Well, I am an animal lover, too. And I have been threatening for years now that my last book would be Two Dogs and a Parrot: The Spiritual Lessons I Have Learned From My Pets. The parrot, named “Bennie” for obvious Benedictine reasons, is the most obvious educator of them all.

From Bennie I am learning persistence and emotional sensitivity. Both of which are needed in this world of invisible women and neglected children.

Persistence is a very good thing for a woman to know in a man’s church. If Bennie needs something, she simply refuses to give up trying to get it. She will knock at her hopper until it gets filled, until the door gets opened, until you put her on your shoulder and make her a real part of the community.

Emotional sensitivity, the awareness of the needs of needy others, is her forte. She stretches herself out on the top of her cage, thin as a pencil, rigid as a piece of steel and stares at you until you stop work and give her the loving she seeks, for her sake and yours. She teaches us to be very aware of very small signals in life.

No wonder that churches to this day bless animals on October 4, the Feast of St. Francis.

St. Francis would find it all very normal, very necessary.

From where I stand, we need to take another look at what animals have to teach us today, yes, but we have to take another look at what the saints have to say to us today, too. Somehow or other, the models we have put in their stead have not, as a class, managed to fill the gaps.

International Women’s Day

“Women never benefit from bombs and bullets.”  Rethink Afghanistan

I offer two resources today – a link to a video that examines what is happening to women in Afghanistan and a list of facts about Afghanistan that was created by justice promoters in Michigan, Illinois, and Indiana.

The situation for women in Afghanistan makes the upcoming International Women’s Day all the more poignant and important. Women in Afghanistan have been used by the U.S. administration to point to the “success” of the invasion. Women were liberated when U.S. troops entered and now hold positions as members of parliament, teachers, etc.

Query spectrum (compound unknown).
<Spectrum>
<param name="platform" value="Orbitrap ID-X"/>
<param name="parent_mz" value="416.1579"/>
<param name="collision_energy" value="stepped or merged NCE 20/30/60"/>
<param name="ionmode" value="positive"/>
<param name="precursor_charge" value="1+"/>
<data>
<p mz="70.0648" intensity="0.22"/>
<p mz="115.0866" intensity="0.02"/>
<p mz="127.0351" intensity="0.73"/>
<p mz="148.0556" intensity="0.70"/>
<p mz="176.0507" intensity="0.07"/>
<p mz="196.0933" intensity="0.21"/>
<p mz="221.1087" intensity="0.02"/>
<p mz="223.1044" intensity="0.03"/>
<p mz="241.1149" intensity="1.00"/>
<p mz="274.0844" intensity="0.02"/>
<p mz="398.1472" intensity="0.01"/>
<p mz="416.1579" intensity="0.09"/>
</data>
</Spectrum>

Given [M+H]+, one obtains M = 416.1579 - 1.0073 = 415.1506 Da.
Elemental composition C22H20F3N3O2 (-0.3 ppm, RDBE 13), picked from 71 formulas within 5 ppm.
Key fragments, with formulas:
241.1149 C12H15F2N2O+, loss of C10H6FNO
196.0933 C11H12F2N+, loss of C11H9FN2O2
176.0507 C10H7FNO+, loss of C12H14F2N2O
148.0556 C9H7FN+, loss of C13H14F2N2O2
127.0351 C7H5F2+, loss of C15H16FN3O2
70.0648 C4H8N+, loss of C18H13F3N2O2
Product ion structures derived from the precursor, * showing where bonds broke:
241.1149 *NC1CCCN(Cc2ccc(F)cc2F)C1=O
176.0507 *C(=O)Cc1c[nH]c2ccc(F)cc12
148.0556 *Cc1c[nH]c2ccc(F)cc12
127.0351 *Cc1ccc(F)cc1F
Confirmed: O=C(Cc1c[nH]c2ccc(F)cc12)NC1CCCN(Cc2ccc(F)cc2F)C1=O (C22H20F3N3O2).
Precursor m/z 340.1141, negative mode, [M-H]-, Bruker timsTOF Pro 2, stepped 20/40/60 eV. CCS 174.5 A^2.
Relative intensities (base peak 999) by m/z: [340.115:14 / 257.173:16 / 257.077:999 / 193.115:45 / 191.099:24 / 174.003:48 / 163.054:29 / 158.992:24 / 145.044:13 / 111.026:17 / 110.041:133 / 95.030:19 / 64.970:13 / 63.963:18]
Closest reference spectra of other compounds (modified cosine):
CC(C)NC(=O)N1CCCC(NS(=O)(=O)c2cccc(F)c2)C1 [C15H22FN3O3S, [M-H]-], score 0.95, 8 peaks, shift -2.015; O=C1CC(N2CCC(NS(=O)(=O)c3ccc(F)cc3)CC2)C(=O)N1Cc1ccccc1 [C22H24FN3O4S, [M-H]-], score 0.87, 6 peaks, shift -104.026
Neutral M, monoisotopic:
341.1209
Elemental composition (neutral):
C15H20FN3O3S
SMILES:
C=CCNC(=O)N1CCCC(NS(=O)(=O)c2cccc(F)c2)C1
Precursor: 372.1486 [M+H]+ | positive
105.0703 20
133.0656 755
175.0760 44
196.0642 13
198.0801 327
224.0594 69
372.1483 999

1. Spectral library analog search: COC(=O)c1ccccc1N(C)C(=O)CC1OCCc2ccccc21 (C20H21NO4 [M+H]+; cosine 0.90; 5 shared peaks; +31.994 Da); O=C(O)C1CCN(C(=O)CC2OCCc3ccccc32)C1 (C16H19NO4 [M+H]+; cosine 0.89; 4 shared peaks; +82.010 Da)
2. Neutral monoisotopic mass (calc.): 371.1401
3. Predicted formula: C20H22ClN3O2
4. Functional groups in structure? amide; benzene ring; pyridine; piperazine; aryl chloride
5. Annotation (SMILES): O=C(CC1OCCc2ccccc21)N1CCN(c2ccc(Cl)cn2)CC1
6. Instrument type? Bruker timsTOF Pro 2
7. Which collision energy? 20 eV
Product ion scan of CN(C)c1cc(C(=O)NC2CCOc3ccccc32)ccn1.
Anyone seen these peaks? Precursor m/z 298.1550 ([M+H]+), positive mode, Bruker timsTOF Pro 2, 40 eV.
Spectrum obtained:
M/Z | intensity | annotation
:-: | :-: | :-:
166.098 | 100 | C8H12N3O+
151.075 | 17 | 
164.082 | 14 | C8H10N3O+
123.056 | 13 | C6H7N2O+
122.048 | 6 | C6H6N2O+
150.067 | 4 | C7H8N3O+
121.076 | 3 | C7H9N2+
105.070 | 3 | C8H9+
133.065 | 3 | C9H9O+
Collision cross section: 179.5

The facts are that women face as much if not more violence and violation of their human rights as when they were under the Taliban. Liberation does not come at the end of a gun – whether that gun is held by a Taliban fighter or a U.S. soldier.

Take a moment to honor International Women’s Day and learn about the women of Afghanistan. Then remind your Representatives and Senators that  you will not support further funding for this war because “women never benefit from bombs and bullets.” And the truth is no one person or part of creation does either…

http://rethinkafghanistan.com/blog/?p=604

Afghanistan – Did You Know…?

  • To date, $1.05 trillion dollars have been allocated to the wars in Iraq and Afghanistan

($747.3 billion to Iraq and $299 billion to Afghanistan.)These appropriations do not include funds to support the “surge” of 30,000 additional troops to Afghanistan announced by the Obama administration on December 1, 2009.  Conservative estimates suggest the surge will cost approximately $30 billion and we anticipate supplemental appropriations for this later in the year. Source: http://www.nationalpriorities.org/costofwar_home

  • Currently only a fraction of US development assistance in Afghanistan goes to meet basic human needs and help the economy develop. Much of the economic benefit of foreign development assistance is lost to Afghanistan because only 31% is spent on local goods and services and much of it leaves the country in the form of foreign contracts and salaries. Source: http://www.nationalpriorities.org/auxiliary/costofwar/cost_of_war_afghanistan.pdf
  • Afghanistan is home to more than a dozen ethnic groups; Pashtun and Tajik, the two largest, together make up over half the population. Both peoples are from Mediterranean stock and practice Sunni Islam. Most Taliban are Pashtun and most Northern Alliance fighters are Tajik. Source: http://ngm.nationalgeographic.com/ngm/0206/feature4/
  • In response to the Soviet occupation of Afghanistan and part of its overall Cold War strategy, the United States responded by arming and otherwise supporting the Afghan mujahideen, which had taken up arms against the Soviet occupiers. Source: http://en.wikipedia.org/wiki/Afghanistan

 

Whitewashing a coup…elections in Honduras

Dear All – This past week 8th Day Center for Justice staff member Erin Cox went with a delegation to Honduras to serve as a protective international presence for the Honduran people wishing to peacefully boycott the elections held this past Sunday.

Honduran civil society has called for a boycott on elections for several important reasons.

One: The coup that unseated the democratically elected Zelaya has not been addressed – the Honduran government has refused to follow requests made by international bodies – including the U.S. – most importantly to recognize Zelaya as the legal leader of Honduras.